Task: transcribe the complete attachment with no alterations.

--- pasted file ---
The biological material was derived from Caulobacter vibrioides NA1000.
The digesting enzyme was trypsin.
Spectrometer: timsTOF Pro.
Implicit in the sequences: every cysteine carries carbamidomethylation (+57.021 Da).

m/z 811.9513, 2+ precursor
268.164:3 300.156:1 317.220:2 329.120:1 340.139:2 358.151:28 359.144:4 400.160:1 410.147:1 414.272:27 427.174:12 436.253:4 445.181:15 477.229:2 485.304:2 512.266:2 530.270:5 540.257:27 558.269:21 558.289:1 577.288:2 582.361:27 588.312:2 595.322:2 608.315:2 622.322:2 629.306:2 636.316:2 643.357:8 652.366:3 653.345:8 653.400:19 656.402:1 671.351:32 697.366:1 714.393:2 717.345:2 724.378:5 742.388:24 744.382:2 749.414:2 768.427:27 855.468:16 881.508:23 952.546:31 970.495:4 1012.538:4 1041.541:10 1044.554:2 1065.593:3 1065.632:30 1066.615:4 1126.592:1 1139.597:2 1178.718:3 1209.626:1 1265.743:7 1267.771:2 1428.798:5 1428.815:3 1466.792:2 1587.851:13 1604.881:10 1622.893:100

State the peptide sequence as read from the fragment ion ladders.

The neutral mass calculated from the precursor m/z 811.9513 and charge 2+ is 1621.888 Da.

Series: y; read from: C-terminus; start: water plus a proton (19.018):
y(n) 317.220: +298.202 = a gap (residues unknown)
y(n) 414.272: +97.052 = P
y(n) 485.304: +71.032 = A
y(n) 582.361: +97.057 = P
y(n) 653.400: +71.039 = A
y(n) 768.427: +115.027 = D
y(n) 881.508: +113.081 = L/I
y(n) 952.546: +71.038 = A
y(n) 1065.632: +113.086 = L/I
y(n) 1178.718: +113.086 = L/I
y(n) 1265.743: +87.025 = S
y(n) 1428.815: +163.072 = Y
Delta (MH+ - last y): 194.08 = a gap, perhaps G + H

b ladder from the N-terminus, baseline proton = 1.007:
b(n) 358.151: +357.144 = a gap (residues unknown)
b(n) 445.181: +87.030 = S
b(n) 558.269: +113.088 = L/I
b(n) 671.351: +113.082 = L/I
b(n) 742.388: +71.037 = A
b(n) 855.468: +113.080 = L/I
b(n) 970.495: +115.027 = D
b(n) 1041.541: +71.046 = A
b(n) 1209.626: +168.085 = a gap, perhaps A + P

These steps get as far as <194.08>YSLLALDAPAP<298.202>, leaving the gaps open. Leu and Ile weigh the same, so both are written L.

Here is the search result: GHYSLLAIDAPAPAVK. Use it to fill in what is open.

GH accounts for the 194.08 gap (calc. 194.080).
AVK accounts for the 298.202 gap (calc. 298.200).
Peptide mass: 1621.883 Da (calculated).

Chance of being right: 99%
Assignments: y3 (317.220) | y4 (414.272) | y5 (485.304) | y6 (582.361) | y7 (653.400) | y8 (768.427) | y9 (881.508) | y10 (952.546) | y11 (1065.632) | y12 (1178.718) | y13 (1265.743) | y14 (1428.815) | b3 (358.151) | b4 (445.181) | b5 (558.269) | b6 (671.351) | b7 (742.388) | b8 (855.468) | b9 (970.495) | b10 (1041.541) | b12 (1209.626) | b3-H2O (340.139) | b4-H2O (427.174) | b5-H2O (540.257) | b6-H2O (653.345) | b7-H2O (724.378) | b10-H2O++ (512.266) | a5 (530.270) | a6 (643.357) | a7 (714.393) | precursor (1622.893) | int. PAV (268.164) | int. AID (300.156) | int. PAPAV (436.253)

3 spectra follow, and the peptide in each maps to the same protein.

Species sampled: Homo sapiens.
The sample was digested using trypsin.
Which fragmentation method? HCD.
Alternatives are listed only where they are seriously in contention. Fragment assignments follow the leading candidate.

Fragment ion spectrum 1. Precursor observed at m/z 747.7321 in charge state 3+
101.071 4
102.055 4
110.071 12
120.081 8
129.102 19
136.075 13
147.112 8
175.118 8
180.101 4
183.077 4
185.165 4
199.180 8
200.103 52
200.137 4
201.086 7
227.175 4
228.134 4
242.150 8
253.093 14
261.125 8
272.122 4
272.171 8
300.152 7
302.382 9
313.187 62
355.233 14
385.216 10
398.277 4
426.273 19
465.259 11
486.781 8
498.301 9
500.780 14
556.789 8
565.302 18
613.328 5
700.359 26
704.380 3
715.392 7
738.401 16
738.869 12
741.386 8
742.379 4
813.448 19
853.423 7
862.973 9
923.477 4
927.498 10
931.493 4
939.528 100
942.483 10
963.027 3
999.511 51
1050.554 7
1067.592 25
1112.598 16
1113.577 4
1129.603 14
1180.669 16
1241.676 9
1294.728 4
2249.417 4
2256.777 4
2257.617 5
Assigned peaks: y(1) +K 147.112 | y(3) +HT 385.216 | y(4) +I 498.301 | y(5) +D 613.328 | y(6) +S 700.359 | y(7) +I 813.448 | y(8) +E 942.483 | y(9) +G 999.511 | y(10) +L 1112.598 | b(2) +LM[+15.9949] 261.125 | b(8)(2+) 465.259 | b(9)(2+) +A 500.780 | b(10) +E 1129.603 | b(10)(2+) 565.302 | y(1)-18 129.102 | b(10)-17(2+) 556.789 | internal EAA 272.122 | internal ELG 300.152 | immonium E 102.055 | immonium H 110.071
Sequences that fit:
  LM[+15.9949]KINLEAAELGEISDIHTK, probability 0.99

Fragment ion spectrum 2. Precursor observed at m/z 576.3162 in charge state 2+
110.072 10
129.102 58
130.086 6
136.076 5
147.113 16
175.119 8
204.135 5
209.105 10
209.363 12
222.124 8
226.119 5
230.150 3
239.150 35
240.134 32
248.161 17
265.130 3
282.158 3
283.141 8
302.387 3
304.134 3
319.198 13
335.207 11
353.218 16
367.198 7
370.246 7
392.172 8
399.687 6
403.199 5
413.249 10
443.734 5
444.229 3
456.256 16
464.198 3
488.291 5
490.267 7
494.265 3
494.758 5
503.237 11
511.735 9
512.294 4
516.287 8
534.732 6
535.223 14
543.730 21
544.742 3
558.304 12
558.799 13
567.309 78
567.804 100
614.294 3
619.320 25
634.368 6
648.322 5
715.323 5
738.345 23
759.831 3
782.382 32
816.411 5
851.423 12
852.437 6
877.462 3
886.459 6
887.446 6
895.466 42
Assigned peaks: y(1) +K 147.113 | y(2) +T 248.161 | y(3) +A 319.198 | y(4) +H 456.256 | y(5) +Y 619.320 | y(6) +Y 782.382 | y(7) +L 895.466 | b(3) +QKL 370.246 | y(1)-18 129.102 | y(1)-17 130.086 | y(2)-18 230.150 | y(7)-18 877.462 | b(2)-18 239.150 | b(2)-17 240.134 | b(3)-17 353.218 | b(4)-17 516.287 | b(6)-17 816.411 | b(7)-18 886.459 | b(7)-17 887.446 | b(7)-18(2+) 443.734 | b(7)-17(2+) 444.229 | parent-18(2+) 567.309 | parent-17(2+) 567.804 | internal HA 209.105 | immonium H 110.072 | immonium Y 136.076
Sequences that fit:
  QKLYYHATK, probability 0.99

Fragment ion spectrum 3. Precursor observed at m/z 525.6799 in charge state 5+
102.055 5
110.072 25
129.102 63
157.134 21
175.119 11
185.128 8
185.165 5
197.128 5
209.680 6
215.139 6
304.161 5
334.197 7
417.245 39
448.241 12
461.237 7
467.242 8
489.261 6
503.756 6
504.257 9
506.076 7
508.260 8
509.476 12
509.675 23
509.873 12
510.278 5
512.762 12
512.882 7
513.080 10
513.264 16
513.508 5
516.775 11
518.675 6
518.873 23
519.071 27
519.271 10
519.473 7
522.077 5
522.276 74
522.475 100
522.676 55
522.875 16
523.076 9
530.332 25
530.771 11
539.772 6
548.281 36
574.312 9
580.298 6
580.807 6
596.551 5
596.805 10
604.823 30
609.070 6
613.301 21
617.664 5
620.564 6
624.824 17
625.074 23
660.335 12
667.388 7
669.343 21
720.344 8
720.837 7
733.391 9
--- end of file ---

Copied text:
The biological material was derived from Caulobacter vibrioides NA1000.
The digesting enzyme was trypsin.
Spectrometer: timsTOF Pro.
Implicit in the sequences: every cysteine carries carbamidomethylation (+57.021 Da).

m/z 811.9513, 2+ precursor
268.164:3 300.156:1 317.220:2 329.120:1 340.139:2 358.151:28 359.144:4 400.160:1 410.147:1 414.272:27 427.174:12 436.253:4 445.181:15 477.229:2 485.304:2 512.266:2 530.270:5 540.257:27 558.269:21 558.289:1 577.288:2 582.361:27 588.312:2 595.322:2 608.315:2 622.322:2 629.306:2 636.316:2 643.357:8 652.366:3 653.345:8 653.400:19 656.402:1 671.351:32 697.366:1 714.393:2 717.345:2 724.378:5 742.388:24 744.382:2 749.414:2 768.427:27 855.468:16 881.508:23 952.546:31 970.495:4 1012.538:4 1041.541:10 1044.554:2 1065.593:3 1065.632:30 1066.615:4 1126.592:1 1139.597:2 1178.718:3 1209.626:1 1265.743:7 1267.771:2 1428.798:5 1428.815:3 1466.792:2 1587.851:13 1604.881:10 1622.893:100

State the peptide sequence as read from the fragment ion ladders.

The neutral mass calculated from the precursor m/z 811.9513 and charge 2+ is 1621.888 Da.

Series: y; read from: C-terminus; start: water plus a proton (19.018):
y(n) 317.220: +298.202 = a gap (residues unknown)
y(n) 414.272: +97.052 = P
y(n) 485.304: +71.032 = A
y(n) 582.361: +97.057 = P
y(n) 653.400: +71.039 = A
y(n) 768.427: +115.027 = D
y(n) 881.508: +113.081 = L/I
y(n) 952.546: +71.038 = A
y(n) 1065.632: +113.086 = L/I
y(n) 1178.718: +113.086 = L/I
y(n) 1265.743: +87.025 = S
y(n) 1428.815: +163.072 = Y
Delta (MH+ - last y): 194.08 = a gap, perhaps G + H

b ladder from the N-terminus, baseline proton = 1.007:
b(n) 358.151: +357.144 = a gap (residues unknown)
b(n) 445.181: +87.030 = S
b(n) 558.269: +113.088 = L/I
b(n) 671.351: +113.082 = L/I
b(n) 742.388: +71.037 = A
b(n) 855.468: +113.080 = L/I
b(n) 970.495: +115.027 = D
b(n) 1041.541: +71.046 = A
b(n) 1209.626: +168.085 = a gap, perhaps A + P

These steps get as far as <194.08>YSLLALDAPAP<298.202>, leaving the gaps open. Leu and Ile weigh the same, so both are written L.

Here is the search result: GHYSLLAIDAPAPAVK. Use it to fill in what is open.

GH accounts for the 194.08 gap (calc. 194.080).
AVK accounts for the 298.202 gap (calc. 298.200).
Peptide mass: 1621.883 Da (calculated).

Chance of being right: 99%
Assignments: y3 (317.220) | y4 (414.272) | y5 (485.304) | y6 (582.361) | y7 (653.400) | y8 (768.427) | y9 (881.508) | y10 (952.546) | y11 (1065.632) | y12 (1178.718) | y13 (1265.743) | y14 (1428.815) | b3 (358.151) | b4 (445.181) | b5 (558.269) | b6 (671.351) | b7 (742.388) | b8 (855.468) | b9 (970.495) | b10 (1041.541) | b12 (1209.626) | b3-H2O (340.139) | b4-H2O (427.174) | b5-H2O (540.257) | b6-H2O (653.345) | b7-H2O (724.378) | b10-H2O++ (512.266) | a5 (530.270) | a6 (643.357) | a7 (714.393) | precursor (1622.893) | int. PAV (268.164) | int. AID (300.156) | int. PAPAV (436.253)

3 spectra follow, and the peptide in each maps to the same protein.

Species sampled: Homo sapiens.
The sample was digested using trypsin.
Which fragmentation method? HCD.
Alternatives are listed only where they are seriously in contention. Fragment assignments follow the leading candidate.

Fragment ion spectrum 1. Precursor observed at m/z 747.7321 in charge state 3+
101.071 4
102.055 4
110.071 12
120.081 8
129.102 19
136.075 13
147.112 8
175.118 8
180.101 4
183.077 4
185.165 4
199.180 8
200.103 52
200.137 4
201.086 7
227.175 4
228.134 4
242.150 8
253.093 14
261.125 8
272.122 4
272.171 8
300.152 7
302.382 9
313.187 62
355.233 14
385.216 10
398.277 4
426.273 19
465.259 11
486.781 8
498.301 9
500.780 14
556.789 8
565.302 18
613.328 5
700.359 26
704.380 3
715.392 7
738.401 16
738.869 12
741.386 8
742.379 4
813.448 19
853.423 7
862.973 9
923.477 4
927.498 10
931.493 4
939.528 100
942.483 10
963.027 3
999.511 51
1050.554 7
1067.592 25
1112.598 16
1113.577 4
1129.603 14
1180.669 16
1241.676 9
1294.728 4
2249.417 4
2256.777 4
2257.617 5
Assigned peaks: y(1) +K 147.112 | y(3) +HT 385.216 | y(4) +I 498.301 | y(5) +D 613.328 | y(6) +S 700.359 | y(7) +I 813.448 | y(8) +E 942.483 | y(9) +G 999.511 | y(10) +L 1112.598 | b(2) +LM[+15.9949] 261.125 | b(8)(2+) 465.259 | b(9)(2+) +A 500.780 | b(10) +E 1129.603 | b(10)(2+) 565.302 | y(1)-18 129.102 | b(10)-17(2+) 556.789 | internal EAA 272.122 | internal ELG 300.152 | immonium E 102.055 | immonium H 110.071
Sequences that fit:
  LM[+15.9949]KINLEAAELGEISDIHTK, probability 0.99

Fragment ion spectrum 2. Precursor observed at m/z 576.3162 in charge state 2+
110.072 10
129.102 58
130.086 6
136.076 5
147.113 16
175.119 8
204.135 5
209.105 10
209.363 12
222.124 8
226.119 5
230.150 3
239.150 35
240.134 32
248.161 17
265.130 3
282.158 3
283.141 8
302.387 3
304.134 3
319.198 13
335.207 11
353.218 16
367.198 7
370.246 7
392.172 8
399.687 6
403.199 5
413.249 10
443.734 5
444.229 3
456.256 16
464.198 3
488.291 5
490.267 7
494.265 3
494.758 5
503.237 11
511.735 9
512.294 4
516.287 8
534.732 6
535.223 14
543.730 21
544.742 3
558.304 12
558.799 13
567.309 78
567.804 100
614.294 3
619.320 25
634.368 6
648.322 5
715.323 5
738.345 23
759.831 3
782.382 32
816.411 5
851.423 12
852.437 6
877.462 3
886.459 6
887.446 6
895.466 42
Assigned peaks: y(1) +K 147.113 | y(2) +T 248.161 | y(3) +A 319.198 | y(4) +H 456.256 | y(5) +Y 619.320 | y(6) +Y 782.382 | y(7) +L 895.466 | b(3) +QKL 370.246 | y(1)-18 129.102 | y(1)-17 130.086 | y(2)-18 230.150 | y(7)-18 877.462 | b(2)-18 239.150 | b(2)-17 240.134 | b(3)-17 353.218 | b(4)-17 516.287 | b(6)-17 816.411 | b(7)-18 886.459 | b(7)-17 887.446 | b(7)-18(2+) 443.734 | b(7)-17(2+) 444.229 | parent-18(2+) 567.309 | parent-17(2+) 567.804 | internal HA 209.105 | immonium H 110.072 | immonium Y 136.076
Sequences that fit:
  QKLYYHATK, probability 0.99

Fragment ion spectrum 3. Precursor observed at m/z 525.6799 in charge state 5+
102.055 5
110.072 25
129.102 63
157.134 21
175.119 11
185.128 8
185.165 5
197.128 5
209.680 6
215.139 6
304.161 5
334.197 7
417.245 39
448.241 12
461.237 7
467.242 8
489.261 6
503.756 6
504.257 9
506.076 7
508.260 8
509.476 12
509.675 23
509.873 12
510.278 5
512.762 12
512.882 7
513.080 10
513.264 16
513.508 5
516.775 11
518.675 6
518.873 23
519.071 27
519.271 10
519.473 7
522.077 5
522.276 74
522.475 100
522.676 55
522.875 16
523.076 9
530.332 25
530.771 11
539.772 6
548.281 36
574.312 9
580.298 6
580.807 6
596.551 5
596.805 10
604.823 30
609.070 6
613.301 21
617.664 5
620.564 6
624.824 17
625.074 23
660.335 12
667.388 7
669.343 21
720.344 8
720.837 7
733.391 9